Someone declared it illegal discrimination but I beg to differ. There must be discrimination laws in place before it can be called 'illegal' and the laws to this effect in Switzerland are vague and few. Up until approximately 15 years ago, one's position in the largest bank in Switzerland (shall be un-named but is in trouble with the US Tax Court) was commensurate with one's position in the Swiss Army. I know this as the mother of one of Rachel's classmates was given one of the first women management positions approx. 14 years ago.

This language discrimination makes it difficult for anyone who is not Swiss German to get a job. A whole population of Expat spouses, those married to Swiss, hold Swiss passports but are originally from other countries and those who speak Swiss/High German but with an accent find themselves passed over. Just imagine what would happen to our USA economy if we decided that all those who spoke English with an accent were not qualified. Let's make it "dialect free" as well so we need to choose which part of the country people should sound like.

It all comes down to protecting their people and their economy. We know this and it's not a big shock. But an insular economy cannot sustain itself for long - despite what they say out of Geneva (a recent study has now put Switzerland as #1 strongest competitive economy over the USA - it's the chocolate everyone is soothing themselves with).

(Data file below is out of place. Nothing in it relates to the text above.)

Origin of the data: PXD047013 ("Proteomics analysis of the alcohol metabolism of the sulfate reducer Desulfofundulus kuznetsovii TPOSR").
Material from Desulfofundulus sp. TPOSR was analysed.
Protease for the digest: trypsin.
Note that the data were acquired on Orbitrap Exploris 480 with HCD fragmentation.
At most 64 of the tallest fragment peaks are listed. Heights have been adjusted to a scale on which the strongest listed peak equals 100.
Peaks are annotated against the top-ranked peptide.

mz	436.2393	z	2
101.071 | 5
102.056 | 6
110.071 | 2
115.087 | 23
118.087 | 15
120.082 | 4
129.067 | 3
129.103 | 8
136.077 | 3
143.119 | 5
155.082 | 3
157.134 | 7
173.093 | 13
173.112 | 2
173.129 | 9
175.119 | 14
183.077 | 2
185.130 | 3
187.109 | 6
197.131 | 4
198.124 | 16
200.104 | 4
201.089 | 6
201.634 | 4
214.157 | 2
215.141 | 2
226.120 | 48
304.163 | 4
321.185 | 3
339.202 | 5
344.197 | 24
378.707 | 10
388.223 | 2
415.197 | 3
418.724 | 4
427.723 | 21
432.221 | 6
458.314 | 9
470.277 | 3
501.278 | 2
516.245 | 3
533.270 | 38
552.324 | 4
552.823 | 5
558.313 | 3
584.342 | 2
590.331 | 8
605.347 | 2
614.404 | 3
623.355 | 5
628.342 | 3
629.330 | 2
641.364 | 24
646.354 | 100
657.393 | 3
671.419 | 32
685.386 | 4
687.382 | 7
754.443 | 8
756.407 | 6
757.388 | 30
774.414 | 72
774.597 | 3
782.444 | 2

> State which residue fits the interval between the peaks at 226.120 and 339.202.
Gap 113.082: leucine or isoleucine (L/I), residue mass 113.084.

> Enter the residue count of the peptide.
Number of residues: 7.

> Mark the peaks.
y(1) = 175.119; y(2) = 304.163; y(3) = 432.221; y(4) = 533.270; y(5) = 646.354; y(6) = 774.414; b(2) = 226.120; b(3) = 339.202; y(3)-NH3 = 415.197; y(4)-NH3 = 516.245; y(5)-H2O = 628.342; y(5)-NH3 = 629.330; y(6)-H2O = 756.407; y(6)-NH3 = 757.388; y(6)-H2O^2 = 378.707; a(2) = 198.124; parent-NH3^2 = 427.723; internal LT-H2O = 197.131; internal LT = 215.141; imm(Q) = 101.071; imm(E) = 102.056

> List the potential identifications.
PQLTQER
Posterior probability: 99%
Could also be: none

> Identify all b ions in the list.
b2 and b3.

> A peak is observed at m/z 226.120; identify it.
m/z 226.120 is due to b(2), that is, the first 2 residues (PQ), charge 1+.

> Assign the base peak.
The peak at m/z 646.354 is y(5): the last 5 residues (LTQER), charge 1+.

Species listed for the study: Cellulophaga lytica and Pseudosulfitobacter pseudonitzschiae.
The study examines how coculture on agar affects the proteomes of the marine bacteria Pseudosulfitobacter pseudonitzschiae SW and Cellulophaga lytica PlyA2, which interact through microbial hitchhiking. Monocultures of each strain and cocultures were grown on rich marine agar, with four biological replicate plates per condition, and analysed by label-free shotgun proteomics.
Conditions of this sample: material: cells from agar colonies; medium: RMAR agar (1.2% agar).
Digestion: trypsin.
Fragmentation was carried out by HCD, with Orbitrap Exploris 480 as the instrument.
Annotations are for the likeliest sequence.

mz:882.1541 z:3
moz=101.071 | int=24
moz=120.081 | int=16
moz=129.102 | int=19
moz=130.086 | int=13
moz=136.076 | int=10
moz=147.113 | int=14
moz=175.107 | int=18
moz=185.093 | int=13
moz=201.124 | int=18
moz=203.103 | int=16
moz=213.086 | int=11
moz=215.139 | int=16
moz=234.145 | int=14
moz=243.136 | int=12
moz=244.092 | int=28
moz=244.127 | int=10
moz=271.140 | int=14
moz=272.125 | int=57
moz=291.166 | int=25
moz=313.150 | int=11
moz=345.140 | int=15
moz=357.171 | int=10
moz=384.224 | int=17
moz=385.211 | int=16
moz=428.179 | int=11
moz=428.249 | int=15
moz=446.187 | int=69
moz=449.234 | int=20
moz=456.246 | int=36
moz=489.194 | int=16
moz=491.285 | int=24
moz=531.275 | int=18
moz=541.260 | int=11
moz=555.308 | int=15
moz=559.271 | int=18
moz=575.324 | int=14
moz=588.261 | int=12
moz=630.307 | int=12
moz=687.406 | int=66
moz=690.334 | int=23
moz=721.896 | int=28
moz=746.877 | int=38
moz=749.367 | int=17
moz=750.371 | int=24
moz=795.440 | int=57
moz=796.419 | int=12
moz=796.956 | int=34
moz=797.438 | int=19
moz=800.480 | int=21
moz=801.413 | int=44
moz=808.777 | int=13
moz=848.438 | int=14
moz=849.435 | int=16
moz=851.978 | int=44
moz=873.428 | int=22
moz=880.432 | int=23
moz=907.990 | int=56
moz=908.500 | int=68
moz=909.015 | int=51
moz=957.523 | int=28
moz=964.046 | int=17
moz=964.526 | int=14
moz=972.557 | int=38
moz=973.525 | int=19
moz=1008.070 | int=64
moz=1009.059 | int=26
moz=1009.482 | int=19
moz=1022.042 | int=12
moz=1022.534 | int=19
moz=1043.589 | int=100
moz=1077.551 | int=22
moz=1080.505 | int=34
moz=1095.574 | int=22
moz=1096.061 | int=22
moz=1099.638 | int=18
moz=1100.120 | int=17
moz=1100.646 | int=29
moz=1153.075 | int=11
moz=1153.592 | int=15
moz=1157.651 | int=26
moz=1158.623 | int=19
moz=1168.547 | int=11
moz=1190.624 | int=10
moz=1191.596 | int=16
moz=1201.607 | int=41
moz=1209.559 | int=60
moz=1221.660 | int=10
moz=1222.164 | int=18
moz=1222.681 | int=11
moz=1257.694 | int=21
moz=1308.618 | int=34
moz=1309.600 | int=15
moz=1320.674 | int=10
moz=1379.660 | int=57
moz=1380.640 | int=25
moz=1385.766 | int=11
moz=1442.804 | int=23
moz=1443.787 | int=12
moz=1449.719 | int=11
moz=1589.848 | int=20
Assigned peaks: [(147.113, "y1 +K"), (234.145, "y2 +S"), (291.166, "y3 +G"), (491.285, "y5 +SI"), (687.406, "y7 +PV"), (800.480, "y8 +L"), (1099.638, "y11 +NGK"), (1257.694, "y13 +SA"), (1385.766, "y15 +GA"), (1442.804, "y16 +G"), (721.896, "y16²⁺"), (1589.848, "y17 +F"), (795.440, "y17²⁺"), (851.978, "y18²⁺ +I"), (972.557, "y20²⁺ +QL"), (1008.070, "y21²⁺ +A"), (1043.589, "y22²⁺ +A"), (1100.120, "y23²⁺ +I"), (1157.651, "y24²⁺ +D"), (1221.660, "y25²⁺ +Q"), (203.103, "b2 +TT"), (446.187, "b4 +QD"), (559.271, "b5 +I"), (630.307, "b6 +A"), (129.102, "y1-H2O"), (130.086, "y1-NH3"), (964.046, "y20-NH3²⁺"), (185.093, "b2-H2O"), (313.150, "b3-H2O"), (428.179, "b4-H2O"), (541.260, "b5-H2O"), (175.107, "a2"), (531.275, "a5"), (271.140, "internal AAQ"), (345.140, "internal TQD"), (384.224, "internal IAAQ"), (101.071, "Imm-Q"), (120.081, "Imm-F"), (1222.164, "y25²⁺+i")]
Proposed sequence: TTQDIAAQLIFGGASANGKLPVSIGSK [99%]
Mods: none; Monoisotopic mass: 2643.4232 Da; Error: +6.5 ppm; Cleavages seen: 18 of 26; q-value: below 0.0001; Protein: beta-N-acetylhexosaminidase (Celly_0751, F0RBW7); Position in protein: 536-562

Not to mention - it keeps us (non-Swiss) separate. It's not always easy living as an outsider. As much as we love it here, we are in a little bubble and we don't always fit in. A recent Zurich newspaper article discussed the difficulty they are having integrating the "auslander Kinder." Does that surprise any of you? It doesn't me. The adults have a hard enough time developing relationships with Auslanders and so their children do too. The girls friends are Swiss/American, UK, American, Canadian, Italian, Dutch, Hebrew, Scottish, French - none are 'just Swiss.' After 3 years, I still have one Swiss friend in the neighborhood. My neighbors are nice but not needing me to be their friend.

I must clarify - I have several other 'Swiss' friends but they are through the school and have lived for long periods outside of Switzerland. Thus, they have lost much of their 'Swiss-ness.'

So as I go about living my life here, I wonder what comes across to the Swiss I do meet? Do I typify their American stereotype (I admit, I do smile waaayyyy too much and sing as I walk) or do I give them something to think about? Do they want to learn from us and change along with the rest of the world or will they cling to their ways?